Within the English language, the term for God is exactly that, a term. Without a capital letter, god refers to the pagan deities of idolatry, the supernatural beings of polytheistic religions. With a capital letter, it refers to the singular Deity of monotheistic faiths, the One God -- but it is still a term. There is no recognition of -- for want of a better word -- the personal. Stating that someone believes in the One God, thus, does not really tell me much, for the question must then be asked: which One God?
Aristotle's One God could not know the details of human individual life; a belief in One God Who can accept prayer obviously reflects a vastly different perspective. When we consider that included in many people's understanding of God is that He is the source of morality and ethics, the distinction in the variant understandings of His Essence becomes even clearer. The One God Who considers abortion to be murder is not the same One God Who considers abortion to be an acceptable object of human decision-making. Some distinctions in the understanding of the One God may be minor; some may be major. Of significance is that we recognize that a shared acceptance of belief in One God still does not mean that we are all sharing a similar perception of the One God. The One God may be understood differently by different people.
This is an idea that is often difficult for many people to accept. There is frequently an assumption that all religious people basically are the same -- that they basically share the same core values and only really differ in methodology. This is a conclusion that, in fact, regularly flows from the importance we assign -- and correctly so -- to the value of freedom of religion. It is easier to accept the other if we perceive any religious differences to be simply matters of form and not of substance. "He/she prays in that language while I pray in another but we are still channeling the same drive" -- and we are both basically praying to the same One God. The challenge in acceptance of the other, which must flow from the value of freedom of religion, is much more difficult when the religion of the other -- that is, the other's understanding of the One God -- promotes a value which I find problematic. Applying the concept of freedom of religion, and understanding the nature of religion, becomes thereby much more challenging.
There are obviously situations where certain other values would put a bar on our ability to abide by the value of freedom of religion. As an extreme example, we could not, would not and should not tolerate individuals who practiced a religion which called for human sacrifice. As other values challenge the value of freedom of religion, the issue becomes more thought-provoking, demanding of society to balance the variant concerns.
Defining religion monolithically thus makes the whole issue much easier. If we say that the ones demanding human sacrifice are not really religious, we are even able to circumvent the inherent value concern regarding freedom of religion presented by this case. The fact is, though, that the call of human sacrifice is a religious one -- and it reflects a different perception of deities. This also applies in the realm of One God. One person's perception of One God may not be similar to another's perception -- and this can have a practical effect on behaviour and values.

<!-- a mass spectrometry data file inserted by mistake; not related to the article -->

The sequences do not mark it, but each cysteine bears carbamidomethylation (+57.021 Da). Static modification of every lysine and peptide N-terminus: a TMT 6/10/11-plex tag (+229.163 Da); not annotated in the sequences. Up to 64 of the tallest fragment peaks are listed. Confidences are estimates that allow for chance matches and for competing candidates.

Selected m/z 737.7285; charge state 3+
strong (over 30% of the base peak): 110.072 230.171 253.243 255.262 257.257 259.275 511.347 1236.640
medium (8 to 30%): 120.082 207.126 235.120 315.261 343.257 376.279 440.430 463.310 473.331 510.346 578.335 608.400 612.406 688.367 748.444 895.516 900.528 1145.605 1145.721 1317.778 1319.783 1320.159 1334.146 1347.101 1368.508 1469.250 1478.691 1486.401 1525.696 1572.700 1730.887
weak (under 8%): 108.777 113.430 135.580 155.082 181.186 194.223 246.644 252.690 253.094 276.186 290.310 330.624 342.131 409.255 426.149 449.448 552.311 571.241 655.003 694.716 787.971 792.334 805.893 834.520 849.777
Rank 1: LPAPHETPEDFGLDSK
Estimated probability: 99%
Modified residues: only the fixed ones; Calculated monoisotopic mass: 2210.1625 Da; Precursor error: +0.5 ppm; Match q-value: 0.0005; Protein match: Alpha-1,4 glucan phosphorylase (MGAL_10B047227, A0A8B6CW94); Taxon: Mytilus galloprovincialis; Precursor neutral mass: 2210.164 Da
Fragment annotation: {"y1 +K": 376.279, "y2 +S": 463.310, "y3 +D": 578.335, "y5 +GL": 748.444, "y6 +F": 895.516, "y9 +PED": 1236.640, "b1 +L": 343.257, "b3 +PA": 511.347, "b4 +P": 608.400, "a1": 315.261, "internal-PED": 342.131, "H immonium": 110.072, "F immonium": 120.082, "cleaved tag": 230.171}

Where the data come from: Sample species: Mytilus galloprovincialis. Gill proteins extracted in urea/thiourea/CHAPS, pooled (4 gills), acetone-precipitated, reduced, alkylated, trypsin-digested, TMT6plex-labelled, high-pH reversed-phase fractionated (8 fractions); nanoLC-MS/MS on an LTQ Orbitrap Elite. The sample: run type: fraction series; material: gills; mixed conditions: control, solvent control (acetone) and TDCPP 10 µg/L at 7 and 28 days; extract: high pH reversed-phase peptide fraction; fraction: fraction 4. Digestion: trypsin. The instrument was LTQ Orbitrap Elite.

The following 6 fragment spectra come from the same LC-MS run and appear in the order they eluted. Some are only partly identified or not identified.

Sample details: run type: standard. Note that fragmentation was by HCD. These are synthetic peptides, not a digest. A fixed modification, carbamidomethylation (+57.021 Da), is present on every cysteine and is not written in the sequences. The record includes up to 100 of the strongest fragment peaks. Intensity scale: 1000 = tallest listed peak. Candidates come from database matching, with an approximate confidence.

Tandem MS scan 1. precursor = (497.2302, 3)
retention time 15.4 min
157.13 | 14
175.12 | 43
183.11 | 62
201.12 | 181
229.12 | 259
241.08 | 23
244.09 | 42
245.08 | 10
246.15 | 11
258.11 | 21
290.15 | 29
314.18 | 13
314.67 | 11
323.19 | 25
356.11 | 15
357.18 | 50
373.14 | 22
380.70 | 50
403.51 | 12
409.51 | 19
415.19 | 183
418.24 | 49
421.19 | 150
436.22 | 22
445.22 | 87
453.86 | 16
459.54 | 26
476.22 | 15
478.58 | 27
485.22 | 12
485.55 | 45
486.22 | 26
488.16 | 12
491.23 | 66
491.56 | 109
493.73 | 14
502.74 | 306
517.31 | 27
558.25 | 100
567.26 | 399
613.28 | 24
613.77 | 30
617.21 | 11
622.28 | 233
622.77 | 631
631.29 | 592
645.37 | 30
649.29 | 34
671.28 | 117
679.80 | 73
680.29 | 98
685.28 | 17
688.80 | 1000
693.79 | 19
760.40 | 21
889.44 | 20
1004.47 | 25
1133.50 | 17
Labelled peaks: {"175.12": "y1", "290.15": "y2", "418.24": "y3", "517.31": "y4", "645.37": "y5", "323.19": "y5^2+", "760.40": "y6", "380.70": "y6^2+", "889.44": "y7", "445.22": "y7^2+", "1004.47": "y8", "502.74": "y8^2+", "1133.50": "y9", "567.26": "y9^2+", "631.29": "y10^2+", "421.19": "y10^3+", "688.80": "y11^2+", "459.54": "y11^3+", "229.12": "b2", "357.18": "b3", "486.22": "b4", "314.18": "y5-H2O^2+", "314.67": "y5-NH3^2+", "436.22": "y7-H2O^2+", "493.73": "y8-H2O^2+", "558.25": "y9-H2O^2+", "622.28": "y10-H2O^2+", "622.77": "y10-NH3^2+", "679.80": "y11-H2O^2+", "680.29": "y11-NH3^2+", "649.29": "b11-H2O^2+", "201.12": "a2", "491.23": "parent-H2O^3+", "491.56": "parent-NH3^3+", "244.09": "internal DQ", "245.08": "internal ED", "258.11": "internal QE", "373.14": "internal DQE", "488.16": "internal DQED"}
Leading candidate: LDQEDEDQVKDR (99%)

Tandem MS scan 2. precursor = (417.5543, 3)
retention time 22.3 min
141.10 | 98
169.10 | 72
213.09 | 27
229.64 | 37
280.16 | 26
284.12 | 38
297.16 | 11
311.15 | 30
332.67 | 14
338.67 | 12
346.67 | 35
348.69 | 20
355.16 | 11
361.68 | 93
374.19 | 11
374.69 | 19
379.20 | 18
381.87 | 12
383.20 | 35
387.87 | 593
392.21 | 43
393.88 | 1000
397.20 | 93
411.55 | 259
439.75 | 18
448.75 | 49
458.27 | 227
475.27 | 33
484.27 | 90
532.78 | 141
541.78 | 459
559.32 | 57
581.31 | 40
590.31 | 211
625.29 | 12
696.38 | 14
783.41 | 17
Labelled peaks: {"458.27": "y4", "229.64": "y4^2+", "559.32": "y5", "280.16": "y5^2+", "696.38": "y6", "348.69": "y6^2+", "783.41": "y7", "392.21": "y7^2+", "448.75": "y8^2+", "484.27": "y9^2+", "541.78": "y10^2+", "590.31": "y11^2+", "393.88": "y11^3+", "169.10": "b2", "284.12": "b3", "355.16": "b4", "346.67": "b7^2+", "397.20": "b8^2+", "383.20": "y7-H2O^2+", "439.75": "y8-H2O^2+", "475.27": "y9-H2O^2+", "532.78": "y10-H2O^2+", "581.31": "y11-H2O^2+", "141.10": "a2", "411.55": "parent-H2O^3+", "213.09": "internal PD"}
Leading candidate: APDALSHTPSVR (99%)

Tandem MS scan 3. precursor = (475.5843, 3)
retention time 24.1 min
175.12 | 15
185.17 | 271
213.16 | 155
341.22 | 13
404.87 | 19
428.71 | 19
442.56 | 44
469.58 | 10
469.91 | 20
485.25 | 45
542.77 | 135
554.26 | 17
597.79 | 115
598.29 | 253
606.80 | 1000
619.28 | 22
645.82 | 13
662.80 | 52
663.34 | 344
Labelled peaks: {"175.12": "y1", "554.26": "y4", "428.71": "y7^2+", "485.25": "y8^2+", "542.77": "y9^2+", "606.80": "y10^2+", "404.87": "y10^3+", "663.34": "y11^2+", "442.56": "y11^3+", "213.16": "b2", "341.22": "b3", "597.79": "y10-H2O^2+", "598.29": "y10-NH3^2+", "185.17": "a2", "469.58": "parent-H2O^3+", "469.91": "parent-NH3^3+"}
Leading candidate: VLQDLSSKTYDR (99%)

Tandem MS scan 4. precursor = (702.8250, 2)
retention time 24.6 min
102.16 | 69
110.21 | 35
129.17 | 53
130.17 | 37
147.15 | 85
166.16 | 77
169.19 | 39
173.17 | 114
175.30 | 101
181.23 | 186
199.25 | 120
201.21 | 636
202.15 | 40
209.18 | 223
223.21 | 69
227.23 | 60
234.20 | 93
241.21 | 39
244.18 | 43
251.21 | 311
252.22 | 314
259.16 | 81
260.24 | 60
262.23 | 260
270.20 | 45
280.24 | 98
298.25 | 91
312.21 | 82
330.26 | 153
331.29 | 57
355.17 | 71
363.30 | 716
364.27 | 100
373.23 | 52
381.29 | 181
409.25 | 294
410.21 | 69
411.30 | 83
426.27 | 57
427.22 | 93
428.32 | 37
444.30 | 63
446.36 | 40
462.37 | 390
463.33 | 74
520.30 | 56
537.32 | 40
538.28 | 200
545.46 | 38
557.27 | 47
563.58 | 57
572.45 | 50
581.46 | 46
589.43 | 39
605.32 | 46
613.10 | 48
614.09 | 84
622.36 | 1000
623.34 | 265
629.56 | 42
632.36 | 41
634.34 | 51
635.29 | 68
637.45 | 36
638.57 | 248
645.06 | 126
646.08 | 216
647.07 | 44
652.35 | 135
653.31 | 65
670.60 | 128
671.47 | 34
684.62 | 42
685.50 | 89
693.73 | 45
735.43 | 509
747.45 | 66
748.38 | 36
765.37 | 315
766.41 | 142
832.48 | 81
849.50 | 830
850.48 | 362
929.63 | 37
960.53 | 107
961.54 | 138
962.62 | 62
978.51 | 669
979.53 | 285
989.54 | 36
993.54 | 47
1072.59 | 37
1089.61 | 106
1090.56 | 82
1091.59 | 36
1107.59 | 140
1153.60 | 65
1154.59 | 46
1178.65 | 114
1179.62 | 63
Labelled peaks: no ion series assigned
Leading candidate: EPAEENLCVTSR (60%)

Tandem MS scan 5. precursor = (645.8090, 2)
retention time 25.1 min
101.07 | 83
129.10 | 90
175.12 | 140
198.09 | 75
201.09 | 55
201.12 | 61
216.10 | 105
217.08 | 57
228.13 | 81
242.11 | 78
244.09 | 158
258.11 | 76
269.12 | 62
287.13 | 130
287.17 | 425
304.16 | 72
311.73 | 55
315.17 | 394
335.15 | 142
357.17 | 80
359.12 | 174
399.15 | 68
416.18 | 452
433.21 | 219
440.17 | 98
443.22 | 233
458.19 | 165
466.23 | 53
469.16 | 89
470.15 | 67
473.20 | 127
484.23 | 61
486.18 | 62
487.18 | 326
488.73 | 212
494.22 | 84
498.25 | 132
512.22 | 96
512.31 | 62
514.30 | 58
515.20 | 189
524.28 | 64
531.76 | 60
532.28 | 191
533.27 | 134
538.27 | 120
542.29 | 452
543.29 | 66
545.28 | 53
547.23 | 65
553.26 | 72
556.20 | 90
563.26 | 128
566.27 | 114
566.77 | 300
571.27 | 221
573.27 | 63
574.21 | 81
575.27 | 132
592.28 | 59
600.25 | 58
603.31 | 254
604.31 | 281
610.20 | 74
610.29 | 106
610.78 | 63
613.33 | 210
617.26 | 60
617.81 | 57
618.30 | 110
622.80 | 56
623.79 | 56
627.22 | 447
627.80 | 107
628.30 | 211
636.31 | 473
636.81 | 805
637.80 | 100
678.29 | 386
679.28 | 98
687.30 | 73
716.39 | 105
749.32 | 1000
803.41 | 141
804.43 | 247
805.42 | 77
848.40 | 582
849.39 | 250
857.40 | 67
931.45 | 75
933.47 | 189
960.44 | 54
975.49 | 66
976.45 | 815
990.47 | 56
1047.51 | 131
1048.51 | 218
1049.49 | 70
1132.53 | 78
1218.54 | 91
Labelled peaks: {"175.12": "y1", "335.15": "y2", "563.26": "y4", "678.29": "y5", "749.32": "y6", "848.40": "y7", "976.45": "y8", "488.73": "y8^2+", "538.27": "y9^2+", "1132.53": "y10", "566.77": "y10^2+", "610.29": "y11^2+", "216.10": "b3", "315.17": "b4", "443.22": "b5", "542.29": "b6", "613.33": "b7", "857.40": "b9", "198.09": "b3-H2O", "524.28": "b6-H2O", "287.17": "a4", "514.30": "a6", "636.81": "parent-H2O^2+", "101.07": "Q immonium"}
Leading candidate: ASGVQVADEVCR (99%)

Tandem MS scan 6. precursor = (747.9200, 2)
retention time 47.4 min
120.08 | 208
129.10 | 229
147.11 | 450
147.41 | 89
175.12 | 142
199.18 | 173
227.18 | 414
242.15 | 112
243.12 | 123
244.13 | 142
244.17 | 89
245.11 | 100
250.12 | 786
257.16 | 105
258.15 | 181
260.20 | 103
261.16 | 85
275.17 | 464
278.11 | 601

I find this realization to be of profound significance in our present world. There are those who are wary of applying the term 'religious' to the actions of certain individuals or groups for they would find themselves facing a difficult challenge if they accepted such behaviours as having any basis in faith. This can, however, lead to a total misreading of the situation. To define such behaviour without its religious roots can lead to misunderstanding and inappropriate responses in regard to what should be done. Because one is projecting an understanding of One God that is totally different than mine -- even in many ways contradictory to my understanding -- does not necessarily mean that this person simply doesn't really believe in God or that his/her behaviour is not motivated by such a belief. It may be actually a different One God in which he/she believes.
It is also equally important, as we attempt to understand these differences in the understanding of One God, that we do not project onto someone a perception that is incorrect for him/her. It is not only that the three major monotheistic religions each have a different perception of the One God but that the variant subcategorizations within each faith also have their differences -- and it may also be that a certain viewpoint within one broad faith grouping is actually closer to a certain viewpoint in another broad grouping than it is to another viewpoint within its own broad grouping. It is time to see the true complexity of religion and not rely on simplistic understandings that are easier.
Christianity is not monolithic. Judaism is not monolithic. Islam is not monolithic. Perceptions of One God between them -- and within them -- are not the same. In our present world, this is something that we must understand and accept. To do otherwise is more than problematic but dangerous. The value of freedom of religion then calls upon us to work with this reality in the best interest of all humanity. This is not done, though, by believing that all religions are basically the same -- all believing in motherhood and apple pie, only disagreeing about what type of ice cream compliments the apple pie -- and that the one who doesn't like the apple pie could not possibly be religious.